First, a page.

Monday, October 8, 2012

The Enduring Legacy of Christopher Columbus

The graduating class of my sixth grade year received a special gift from our teacher. It was a book of brightly colored paper held together with a faux-leather binding. We were instructed to capture the grand wisdom that only twelve year olds could impart as we headed into the unknown future of middle school.
I remember a great deal about that book. I remember the feel of the navy blue soft “pleather” cover encasing the pink, yellow and green sheets of paper; I remember that we folded each sheet once it had been written upon so that reading the words was like peeling back treasure. And I remember the gold-plated zipper that sealed the contents and protected this fount of wisdom from the elements.
But I do not remember a single entry in my graduation yearbook except for a short poem penned by a now long-forgotten classmate:
'Columbus discovered America in 1492, and I discovered a good friend when I discovered you.'
I lost my book decades ago, in one of a multitude of moves across the world, but those words have stayed with me.
What does it mean to say “Columbus discovered America in 1492”?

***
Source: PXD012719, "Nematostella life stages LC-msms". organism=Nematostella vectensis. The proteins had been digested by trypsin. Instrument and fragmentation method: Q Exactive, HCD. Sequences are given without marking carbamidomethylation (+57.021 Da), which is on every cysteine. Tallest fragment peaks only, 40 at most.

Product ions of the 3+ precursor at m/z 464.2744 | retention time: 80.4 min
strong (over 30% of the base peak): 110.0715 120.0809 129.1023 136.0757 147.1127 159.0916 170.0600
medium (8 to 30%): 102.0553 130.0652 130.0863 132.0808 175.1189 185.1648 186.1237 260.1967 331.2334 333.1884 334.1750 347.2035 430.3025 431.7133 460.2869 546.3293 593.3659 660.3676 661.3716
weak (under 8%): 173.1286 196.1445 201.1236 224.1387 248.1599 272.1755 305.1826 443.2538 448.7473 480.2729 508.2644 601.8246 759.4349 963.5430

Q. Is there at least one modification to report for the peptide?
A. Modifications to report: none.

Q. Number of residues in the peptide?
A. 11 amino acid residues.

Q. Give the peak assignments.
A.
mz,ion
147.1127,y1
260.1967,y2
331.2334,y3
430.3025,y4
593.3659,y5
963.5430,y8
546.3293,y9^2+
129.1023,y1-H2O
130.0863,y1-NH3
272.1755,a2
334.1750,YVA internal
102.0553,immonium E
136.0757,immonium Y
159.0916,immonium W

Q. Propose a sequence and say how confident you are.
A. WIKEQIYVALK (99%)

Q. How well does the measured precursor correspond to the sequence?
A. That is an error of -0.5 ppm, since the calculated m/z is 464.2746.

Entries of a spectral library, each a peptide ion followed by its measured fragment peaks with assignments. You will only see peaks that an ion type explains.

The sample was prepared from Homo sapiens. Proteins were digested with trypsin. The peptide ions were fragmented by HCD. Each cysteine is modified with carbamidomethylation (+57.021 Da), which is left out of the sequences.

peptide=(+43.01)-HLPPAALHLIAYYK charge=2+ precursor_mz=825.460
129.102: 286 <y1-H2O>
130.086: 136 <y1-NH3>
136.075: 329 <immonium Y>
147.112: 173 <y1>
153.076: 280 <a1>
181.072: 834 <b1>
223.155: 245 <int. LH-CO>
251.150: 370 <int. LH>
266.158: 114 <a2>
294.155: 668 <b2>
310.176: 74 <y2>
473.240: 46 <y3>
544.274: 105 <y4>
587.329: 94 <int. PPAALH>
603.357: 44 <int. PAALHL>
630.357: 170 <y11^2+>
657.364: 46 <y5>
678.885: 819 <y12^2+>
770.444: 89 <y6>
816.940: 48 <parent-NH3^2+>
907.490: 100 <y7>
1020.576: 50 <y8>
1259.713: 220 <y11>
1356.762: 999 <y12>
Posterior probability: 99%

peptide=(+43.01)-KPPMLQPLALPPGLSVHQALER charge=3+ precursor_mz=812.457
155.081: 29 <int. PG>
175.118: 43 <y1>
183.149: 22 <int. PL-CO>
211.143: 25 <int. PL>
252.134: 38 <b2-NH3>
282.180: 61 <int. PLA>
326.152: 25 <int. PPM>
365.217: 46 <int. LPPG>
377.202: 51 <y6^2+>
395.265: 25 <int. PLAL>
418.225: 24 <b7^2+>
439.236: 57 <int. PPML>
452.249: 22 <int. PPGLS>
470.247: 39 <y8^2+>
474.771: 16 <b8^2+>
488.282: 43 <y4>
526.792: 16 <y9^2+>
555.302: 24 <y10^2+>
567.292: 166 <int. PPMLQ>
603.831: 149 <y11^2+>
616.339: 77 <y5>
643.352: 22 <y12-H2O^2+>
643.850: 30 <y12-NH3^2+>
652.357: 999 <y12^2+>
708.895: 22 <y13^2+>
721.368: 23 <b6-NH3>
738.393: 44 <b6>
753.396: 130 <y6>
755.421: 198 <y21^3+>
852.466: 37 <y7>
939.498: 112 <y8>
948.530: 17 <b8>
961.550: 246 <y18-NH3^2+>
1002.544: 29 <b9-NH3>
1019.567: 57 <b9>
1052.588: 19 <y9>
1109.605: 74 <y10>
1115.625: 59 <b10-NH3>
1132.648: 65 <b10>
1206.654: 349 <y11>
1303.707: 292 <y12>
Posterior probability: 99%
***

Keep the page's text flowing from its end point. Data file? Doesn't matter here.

It suggests, for one, that it is possible to “discover” a continent of anywhere between one million to 18 million people that was continuously inhabited for 12 thousand years before Columbus. It suggests also that others had not discovered America before 1492, although researchers conclude the Vikings established a toehold in Greenland 500 years before Columbus; and, while hotly contested, some scholars maintain Africans, Portuguese and even the Chinese visited our shores well before Columbus. Most importantly, it suggests this act of discovery was Columbus’ seminal achievement – it was, in short, his legacy. But was it?
I am currently immersed in research on Columbus as I prepare to write a book, and I keep coming back to this question of legacy. Columbus seemed to believe his legacy would be his so-called discovery. In a plaintive letter to his benefactors protesting his mistreatment at the hands of the crown’s agents, Columbus rather self-righteously noted:
'For seven years was I at your royal court, where everyone to whom the enterprise was mentioned, treated it as ridiculous; but now there is not a man, down to the very tailors, who does not beg to be allowed to become a discoverer . . .' *
What I have come to understand is that even while the notion of “discovery” is highly contested, its impact on the people, history and law of the Americas is incontrovertible. We now have some idea of the impact Columbus had on the environment and people of this land, but comparatively little has been written on how the principle of discovery informed the laws of the New World. Columbus’ voyage of discovery was first and foremost a trade expedition, a business matter funded by the Catholic monarchs Ferdinand and Isabel. It was a private transaction with a very public objective. To achieve its aim, contracts had to be signed between the parties. The terms of those contracts would ultimately form the basis of law in the Americas.